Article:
How Should an Expansion Tank be Sized and Pressurized?
If your test showed water pressure over 80 psi (downstream) when the water heater fired, an expansion tank is definitely needed. Expansion tanks are sized to the volume of the water heater and plumbing. Get one that will take care of all of those gallons. Because of shipping regulations, tanks come pre-charged at only 40 psi. If your gauge showed 40 psi as the household water pressure, you can leave it at that. Otherwise, pump it up to gauge pressure before installing it. (Pumping it up after installation works only if there is no water pressure against it.) This makes the most effective use of the tank. The bigger the difference between the air pressure in the tank and the actual water pressure, the less effective the tank will be at controlling thermal expansion.
Where Should the Tank Be Put?
The tank should be installed in a cold line. Anyone who wants to put it in a hot line should be prepared to get calls from clients complaining that hot water is now running from the cold taps; they may also tell you they particularly dislike the toilet steaming. What's going on? The expansion tank is pushing hot water back into the cold line when cold water is used and causing trouble for all concerned. The rubber diaphragm in the tank will probably have a shorter life in hot water, as well.
Heating systems and domestic hot water systems use different expansion tanks that should not be interchanged. Heating system tanks won't take the higher pressure or oxygen that DHW tanks are designed for. It may seem we're stating the obvious, but we have actually seen the wrong kind of tank installed.
What Else Should You Consider?
Install the tank so it will be easy to service. At some point it may need to be recharged, and many years from now it's going to leak. So provide easy access. Take a look around and avoid placement where leaking could cause damage. Remember, it can go on any cold line downstream of the regulator. Be sure to install the tank with good support so that it will not sag down or strain the pipes when it has some water in it. Next, add an adjustable pressure relief valve or install a Watts Governor 80 in the toilet. If you use a relief valve, set it 20 psi higher than the regulator setting. Install it so its drain line can be seen, and make sure to let your client know what a running relief valve means.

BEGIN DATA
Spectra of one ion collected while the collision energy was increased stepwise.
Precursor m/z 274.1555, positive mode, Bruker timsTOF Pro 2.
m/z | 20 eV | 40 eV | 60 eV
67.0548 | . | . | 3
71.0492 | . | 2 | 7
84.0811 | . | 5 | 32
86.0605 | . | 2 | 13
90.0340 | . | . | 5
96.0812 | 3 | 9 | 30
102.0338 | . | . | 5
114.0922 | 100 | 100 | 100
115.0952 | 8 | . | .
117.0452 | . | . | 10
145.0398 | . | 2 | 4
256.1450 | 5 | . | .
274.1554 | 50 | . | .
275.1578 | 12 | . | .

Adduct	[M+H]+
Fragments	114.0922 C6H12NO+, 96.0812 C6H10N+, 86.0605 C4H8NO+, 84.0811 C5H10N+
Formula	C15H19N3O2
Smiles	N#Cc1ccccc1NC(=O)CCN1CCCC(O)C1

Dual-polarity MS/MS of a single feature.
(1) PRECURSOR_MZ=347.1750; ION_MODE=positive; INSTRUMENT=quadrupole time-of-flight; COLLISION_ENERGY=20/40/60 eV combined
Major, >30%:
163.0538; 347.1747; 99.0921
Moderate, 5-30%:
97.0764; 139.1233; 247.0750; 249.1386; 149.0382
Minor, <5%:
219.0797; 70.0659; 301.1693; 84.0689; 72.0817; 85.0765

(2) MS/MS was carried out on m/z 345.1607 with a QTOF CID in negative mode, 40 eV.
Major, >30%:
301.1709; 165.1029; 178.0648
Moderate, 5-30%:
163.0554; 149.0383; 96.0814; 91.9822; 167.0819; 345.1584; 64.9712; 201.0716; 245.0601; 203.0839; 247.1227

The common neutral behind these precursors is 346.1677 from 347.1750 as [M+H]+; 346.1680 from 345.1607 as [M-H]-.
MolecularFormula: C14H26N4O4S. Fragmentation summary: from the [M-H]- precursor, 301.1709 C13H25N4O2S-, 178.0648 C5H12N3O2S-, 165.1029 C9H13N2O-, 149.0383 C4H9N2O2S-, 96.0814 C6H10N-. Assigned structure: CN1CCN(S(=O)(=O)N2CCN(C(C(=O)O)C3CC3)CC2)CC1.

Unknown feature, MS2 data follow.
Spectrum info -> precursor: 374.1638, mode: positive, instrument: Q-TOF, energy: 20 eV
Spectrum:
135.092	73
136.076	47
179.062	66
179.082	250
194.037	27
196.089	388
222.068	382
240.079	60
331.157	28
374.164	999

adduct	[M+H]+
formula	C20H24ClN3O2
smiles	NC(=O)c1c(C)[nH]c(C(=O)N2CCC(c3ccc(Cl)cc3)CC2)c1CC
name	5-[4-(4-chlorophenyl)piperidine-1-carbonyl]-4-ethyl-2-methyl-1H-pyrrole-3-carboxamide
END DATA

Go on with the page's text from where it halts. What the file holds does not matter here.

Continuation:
If a system involves old clogged steel plumbing, you may run into a few difficulties. If you set pressure down to the "right" level (ideally, 50-60 psi), you may not get adequate flow from the taps. It might be necessary to increase the water pressure in the system and air pressure in the tank. If the main line is restricted, a larger expansion tank (like those used for wells) will help water delivery if it is installed where water comes into the house. Ultimately, the best fix for old, rusted steel piping is replacement. However, many clients resist that proposition, thinking it will be too much trouble.
The need for expansion tanks isn't mysterious at all if you keep a pressure gauge handy with your tools. Used correctly, that gauge will demystify the complexities of pressure and flow and help you to take care of your clients' plumbing woes.